Mortgage Rate Recap and Outlook For Week Ending August 24th, 2018
If you read the economic “tea leaves,” interest rates should be much higher right now than they are given the combination of a booming US economy, the Feds back to raising rates, and inflation solidly above 2.0%. What’s holding them steady? Uncertainty in the markets keeps money invested in the bond market – seen as a safe haven for investors when there is actual or potential turmoil expected to rock the markets. Right now there’s plenty of that going around.
The main issues spooking investors are the continuing effects of tariffs and threatened trade wars, as well as the potential political upheaval in the US with the convictions of Paul Manafort and guilty plea of Michael Cohen. Plenty of issues globally adding to the markets apprehensions, beyond the trade war concerns – including the split between the US and the EU over Iran.
The minutes from the latest Fed meeting promised a rate hike on the next meeting, however no guarantee that there will be the fourth hike this year. While this news usually won’t impact mortgage-backed securities, it gives an overview of how political events are taking precedence over normal market actions/reactions.
Mortgage Rates Decrease
This candlestick chart below covers the past weeks’ Mortgage Backed Securities (MBS) activity and the impact on interest rates. MBS started the week at 101.81 and closed out the week at 101.92, a very slight increase. MBS directly impact mortgage rates, and the days with red indicate higher rates and those with green – lower rates.
This week’s Mortgage Banking Associations’ (MBA) weekly rate survey shows effective rates decreased slightly for all loan products, with the exception of the 30-year fixed products. Conforming 30-year fixed and the Jumbo 30-year fixed decreased in rate and in points, so the effective rate decreased from the previous week. The information below applies to all loans with an 80% loan-to-value.
Per the MBA weekly survey: “The average contract interest rate for 30-year fixed-rate mortgages with conforming loan balances ($453,100 or less) remained unchanged from 4.81 percent, with points decreasing to 0.42 from 0.43 (including the origination fee.)”
1 point in cost = 1% of the loan amount
“The average contract interest rate for 30-year fixed-rate mortgages with jumbo loan balances (greater than $453,100) decreased to 4.68 percent from 4.73 percent, with points decreasing to 0.28 from 0.29 (including the origination fee.)”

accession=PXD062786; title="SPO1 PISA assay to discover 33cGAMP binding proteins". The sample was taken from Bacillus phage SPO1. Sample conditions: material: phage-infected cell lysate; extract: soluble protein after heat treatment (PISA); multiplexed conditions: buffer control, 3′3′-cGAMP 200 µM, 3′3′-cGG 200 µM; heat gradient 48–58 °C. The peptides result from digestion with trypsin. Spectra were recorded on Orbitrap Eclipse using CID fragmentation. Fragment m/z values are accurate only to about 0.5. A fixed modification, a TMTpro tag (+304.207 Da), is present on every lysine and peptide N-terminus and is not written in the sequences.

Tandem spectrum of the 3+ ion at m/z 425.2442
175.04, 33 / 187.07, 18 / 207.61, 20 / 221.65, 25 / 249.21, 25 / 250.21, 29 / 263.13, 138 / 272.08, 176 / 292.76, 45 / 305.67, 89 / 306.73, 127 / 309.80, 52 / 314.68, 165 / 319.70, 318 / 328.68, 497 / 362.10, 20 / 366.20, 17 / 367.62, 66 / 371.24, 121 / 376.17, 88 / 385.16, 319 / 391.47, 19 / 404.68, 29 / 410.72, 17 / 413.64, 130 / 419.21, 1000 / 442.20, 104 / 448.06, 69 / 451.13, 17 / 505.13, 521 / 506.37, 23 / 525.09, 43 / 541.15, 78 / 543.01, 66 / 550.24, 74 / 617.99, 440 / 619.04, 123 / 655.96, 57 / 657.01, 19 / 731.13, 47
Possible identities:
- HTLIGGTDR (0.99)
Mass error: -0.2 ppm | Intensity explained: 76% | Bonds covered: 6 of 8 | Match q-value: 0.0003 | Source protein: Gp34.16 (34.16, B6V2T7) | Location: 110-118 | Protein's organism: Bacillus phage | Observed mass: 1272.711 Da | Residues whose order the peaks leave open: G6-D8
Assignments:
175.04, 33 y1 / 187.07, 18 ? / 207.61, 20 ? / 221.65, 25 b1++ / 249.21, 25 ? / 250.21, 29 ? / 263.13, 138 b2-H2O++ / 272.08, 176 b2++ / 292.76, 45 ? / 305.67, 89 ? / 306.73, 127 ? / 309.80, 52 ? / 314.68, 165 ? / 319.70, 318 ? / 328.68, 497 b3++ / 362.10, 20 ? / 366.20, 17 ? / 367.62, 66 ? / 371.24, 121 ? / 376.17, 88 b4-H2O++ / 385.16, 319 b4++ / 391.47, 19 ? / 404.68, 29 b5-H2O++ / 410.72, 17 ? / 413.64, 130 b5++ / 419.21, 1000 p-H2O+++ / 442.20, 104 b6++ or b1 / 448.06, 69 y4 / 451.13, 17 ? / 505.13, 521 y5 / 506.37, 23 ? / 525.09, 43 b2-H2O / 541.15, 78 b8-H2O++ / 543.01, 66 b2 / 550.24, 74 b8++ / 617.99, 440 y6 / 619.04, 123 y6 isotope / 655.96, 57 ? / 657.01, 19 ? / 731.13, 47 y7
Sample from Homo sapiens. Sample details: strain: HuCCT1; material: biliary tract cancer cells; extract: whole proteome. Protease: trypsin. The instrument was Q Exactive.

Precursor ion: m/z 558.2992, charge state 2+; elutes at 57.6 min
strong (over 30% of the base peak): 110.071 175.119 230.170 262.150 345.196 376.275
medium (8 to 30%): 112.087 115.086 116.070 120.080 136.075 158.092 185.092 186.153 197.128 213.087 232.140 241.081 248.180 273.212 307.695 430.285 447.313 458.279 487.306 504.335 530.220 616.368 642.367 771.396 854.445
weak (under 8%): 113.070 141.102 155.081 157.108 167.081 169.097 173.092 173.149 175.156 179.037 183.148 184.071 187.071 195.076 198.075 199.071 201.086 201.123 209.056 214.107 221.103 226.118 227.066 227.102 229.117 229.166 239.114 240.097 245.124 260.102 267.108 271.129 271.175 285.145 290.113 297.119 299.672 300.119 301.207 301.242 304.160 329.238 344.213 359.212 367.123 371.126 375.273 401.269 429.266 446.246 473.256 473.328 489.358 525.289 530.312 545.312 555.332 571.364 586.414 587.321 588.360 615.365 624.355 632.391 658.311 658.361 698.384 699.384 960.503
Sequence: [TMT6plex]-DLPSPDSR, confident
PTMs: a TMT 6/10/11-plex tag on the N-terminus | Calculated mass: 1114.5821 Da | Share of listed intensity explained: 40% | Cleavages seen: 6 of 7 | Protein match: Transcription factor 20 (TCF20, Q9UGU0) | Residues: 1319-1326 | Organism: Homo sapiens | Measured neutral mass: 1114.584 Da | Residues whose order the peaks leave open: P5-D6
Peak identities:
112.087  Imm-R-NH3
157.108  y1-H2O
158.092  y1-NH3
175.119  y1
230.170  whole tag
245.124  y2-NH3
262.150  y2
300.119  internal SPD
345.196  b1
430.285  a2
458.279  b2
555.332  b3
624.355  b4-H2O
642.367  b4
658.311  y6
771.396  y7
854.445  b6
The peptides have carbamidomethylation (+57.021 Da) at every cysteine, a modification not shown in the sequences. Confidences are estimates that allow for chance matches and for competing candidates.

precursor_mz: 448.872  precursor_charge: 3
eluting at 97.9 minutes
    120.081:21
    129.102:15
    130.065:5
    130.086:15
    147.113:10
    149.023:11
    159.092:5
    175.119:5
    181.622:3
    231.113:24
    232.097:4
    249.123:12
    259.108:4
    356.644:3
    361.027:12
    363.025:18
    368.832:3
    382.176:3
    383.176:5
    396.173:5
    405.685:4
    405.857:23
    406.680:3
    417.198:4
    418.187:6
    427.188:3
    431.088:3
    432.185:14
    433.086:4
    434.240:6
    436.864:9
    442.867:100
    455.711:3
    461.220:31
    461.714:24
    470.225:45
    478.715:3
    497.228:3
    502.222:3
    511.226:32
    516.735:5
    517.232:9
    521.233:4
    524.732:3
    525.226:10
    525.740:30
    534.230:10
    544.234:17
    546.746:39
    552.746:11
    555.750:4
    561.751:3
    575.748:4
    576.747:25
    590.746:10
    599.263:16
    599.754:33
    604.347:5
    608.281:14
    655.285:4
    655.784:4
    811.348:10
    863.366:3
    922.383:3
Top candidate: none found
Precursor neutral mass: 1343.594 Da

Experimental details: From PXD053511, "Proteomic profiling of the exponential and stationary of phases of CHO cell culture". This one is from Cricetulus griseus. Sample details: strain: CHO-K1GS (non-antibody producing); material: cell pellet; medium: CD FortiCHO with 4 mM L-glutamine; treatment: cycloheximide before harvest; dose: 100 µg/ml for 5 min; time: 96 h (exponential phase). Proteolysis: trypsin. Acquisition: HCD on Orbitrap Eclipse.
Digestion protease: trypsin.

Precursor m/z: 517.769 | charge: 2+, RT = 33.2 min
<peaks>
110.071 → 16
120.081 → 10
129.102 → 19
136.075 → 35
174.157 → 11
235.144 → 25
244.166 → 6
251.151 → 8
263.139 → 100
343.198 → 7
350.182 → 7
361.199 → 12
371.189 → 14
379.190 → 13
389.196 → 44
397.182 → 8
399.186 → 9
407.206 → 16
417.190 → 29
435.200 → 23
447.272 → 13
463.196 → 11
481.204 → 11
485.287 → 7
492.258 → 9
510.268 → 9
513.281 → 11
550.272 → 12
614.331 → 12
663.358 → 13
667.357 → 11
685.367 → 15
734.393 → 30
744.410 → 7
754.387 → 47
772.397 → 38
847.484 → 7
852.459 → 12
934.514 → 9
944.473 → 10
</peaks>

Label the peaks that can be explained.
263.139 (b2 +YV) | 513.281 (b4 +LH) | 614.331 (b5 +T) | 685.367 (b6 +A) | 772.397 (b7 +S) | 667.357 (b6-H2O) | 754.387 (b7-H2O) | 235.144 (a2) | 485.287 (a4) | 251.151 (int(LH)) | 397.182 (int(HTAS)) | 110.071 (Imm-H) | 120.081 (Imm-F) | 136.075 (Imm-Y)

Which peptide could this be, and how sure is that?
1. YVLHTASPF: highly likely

“The average contract interest rate for 15-year fixed-rate mortgages decreased to 4.25 percent from 4.27 percent, with points decreasing to 0.47 from 0.52 (including the origination fee.)”
“The average contract interest rate for 5/1 ARMs decreased to 4.00 percent from 4.06 percent, with points increasing to 0.52 from 0.48 (including the origination fee.)”
Mortgage Rate Activity and Predictions
Bankrate’s weekly survey of mortgage and economic experts, countrywide, shows the majority (60%) predicting interest rates will remain unchanged this coming week (plus or minus two basis points), while the remaining are split between 20% predicting rates will increase and 20% expect interest rates to fall next week.
My prediction is that rates will remain unchanged this week, as quoted in the Bankrate report, “Mortgage rates will remain the same. Weekly fluctuations notwithstanding, mortgage rates this week are exactly at the same point where they were in mid-April. After a sudden hike at the beginning of the year, we are now in the fourth month of stable rates. That shouldn’t change this week. If anything, President Trump’s potential problems with Manafort and Cohen can be a reason to park money in safe instruments like bonds, which usually help lower the mortgage rates.”
The chart below, from Freddie Mac’s weekly mortgage survey, shows conforming rates decreased slightly over the last week, August 16th to August 23rd, for 30Y fixed, 15Y fixed and the 5/1 ARM.
Freddie Mac’s weekly mortgage survey noted, “Mortgage rates inched backward this week to their lowest level since mid-April.
Backed by very strong consumer spending, the economy is red-hot this month, which in turn is rippling through the financial markets and driving equities higher.
Unfortunately, the same cannot be said about the housing market, where it appears sales activity crested in late 2017. Existing-home sales have now stepped back annually for the fifth straight month, and purchase mortgage applications this week were barely above year-ago levels.
It is clear affordability constraints have cooled the housing market, especially in expensive coastal markets. Many metro areas desperately need more new and existing affordable inventory to break out of this slump.”
Mortgage Rate Lock Advice
After four months of languishing interest rates, there continues to be no reason to float if you’re planning on closing a loan in the next 45 days. Long-term views also provide little hope for a significant drop in rates for the foreseeable future. Get a rate quote today!